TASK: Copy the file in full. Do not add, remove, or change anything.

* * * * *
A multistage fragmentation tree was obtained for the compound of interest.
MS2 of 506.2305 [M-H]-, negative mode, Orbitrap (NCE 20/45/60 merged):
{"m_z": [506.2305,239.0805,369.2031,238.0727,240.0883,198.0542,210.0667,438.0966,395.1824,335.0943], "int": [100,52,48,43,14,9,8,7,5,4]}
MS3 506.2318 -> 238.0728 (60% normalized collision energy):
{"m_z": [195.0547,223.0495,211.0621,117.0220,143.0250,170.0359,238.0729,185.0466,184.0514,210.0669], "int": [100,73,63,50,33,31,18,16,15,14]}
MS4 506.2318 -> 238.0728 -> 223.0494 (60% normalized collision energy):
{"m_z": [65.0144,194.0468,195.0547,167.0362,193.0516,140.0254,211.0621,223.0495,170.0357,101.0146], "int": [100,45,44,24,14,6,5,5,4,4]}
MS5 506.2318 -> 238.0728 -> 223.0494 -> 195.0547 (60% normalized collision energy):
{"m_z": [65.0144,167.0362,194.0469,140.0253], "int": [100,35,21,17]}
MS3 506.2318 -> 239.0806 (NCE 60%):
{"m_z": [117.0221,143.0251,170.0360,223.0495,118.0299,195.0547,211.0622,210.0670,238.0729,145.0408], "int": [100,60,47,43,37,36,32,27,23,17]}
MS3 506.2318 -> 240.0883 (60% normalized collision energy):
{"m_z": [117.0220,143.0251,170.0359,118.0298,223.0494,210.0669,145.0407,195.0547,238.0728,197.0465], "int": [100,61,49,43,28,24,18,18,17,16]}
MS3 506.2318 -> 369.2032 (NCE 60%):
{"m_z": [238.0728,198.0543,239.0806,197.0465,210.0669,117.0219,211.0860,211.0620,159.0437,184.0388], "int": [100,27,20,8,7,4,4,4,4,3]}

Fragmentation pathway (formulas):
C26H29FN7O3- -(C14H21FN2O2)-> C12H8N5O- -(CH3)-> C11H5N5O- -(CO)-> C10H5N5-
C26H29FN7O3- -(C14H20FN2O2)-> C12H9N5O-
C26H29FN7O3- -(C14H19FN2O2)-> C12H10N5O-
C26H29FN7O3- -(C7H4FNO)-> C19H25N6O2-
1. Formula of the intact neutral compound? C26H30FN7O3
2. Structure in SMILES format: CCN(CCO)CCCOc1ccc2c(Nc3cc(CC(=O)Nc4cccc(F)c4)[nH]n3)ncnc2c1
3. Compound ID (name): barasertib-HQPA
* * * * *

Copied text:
A multistage fragmentation tree was obtained for the compound of interest.
MS2 of 506.2305 [M-H]-, negative mode, Orbitrap (NCE 20/45/60 merged):
{"m_z": [506.2305,239.0805,369.2031,238.0727,240.0883,198.0542,210.0667,438.0966,395.1824,335.0943], "int": [100,52,48,43,14,9,8,7,5,4]}
MS3 506.2318 -> 238.0728 (60% normalized collision energy):
{"m_z": [195.0547,223.0495,211.0621,117.0220,143.0250,170.0359,238.0729,185.0466,184.0514,210.0669], "int": [100,73,63,50,33,31,18,16,15,14]}
MS4 506.2318 -> 238.0728 -> 223.0494 (60% normalized collision energy):
{"m_z": [65.0144,194.0468,195.0547,167.0362,193.0516,140.0254,211.0621,223.0495,170.0357,101.0146], "int": [100,45,44,24,14,6,5,5,4,4]}
MS5 506.2318 -> 238.0728 -> 223.0494 -> 195.0547 (60% normalized collision energy):
{"m_z": [65.0144,167.0362,194.0469,140.0253], "int": [100,35,21,17]}
MS3 506.2318 -> 239.0806 (NCE 60%):
{"m_z": [117.0221,143.0251,170.0360,223.0495,118.0299,195.0547,211.0622,210.0670,238.0729,145.0408], "int": [100,60,47,43,37,36,32,27,23,17]}
MS3 506.2318 -> 240.0883 (60% normalized collision energy):
{"m_z": [117.0220,143.0251,170.0359,118.0298,223.0494,210.0669,145.0407,195.0547,238.0728,197.0465], "int": [100,61,49,43,28,24,18,18,17,16]}
MS3 506.2318 -> 369.2032 (NCE 60%):
{"m_z": [238.0728,198.0543,239.0806,197.0465,210.0669,117.0219,211.0860,211.0620,159.0437,184.0388], "int": [100,27,20,8,7,4,4,4,4,3]}

Fragmentation pathway (formulas):
C26H29FN7O3- -(C14H21FN2O2)-> C12H8N5O- -(CH3)-> C11H5N5O- -(CO)-> C10H5N5-
C26H29FN7O3- -(C14H20FN2O2)-> C12H9N5O-
C26H29FN7O3- -(C14H19FN2O2)-> C12H10N5O-
C26H29FN7O3- -(C7H4FNO)-> C19H25N6O2-
1. Formula of the intact neutral compound? C26H30FN7O3
2. Structure in SMILES format: CCN(CCO)CCCOc1ccc2c(Nc3cc(CC(=O)Nc4cccc(F)c4)[nH]n3)ncnc2c1
3. Compound ID (name): barasertib-HQPA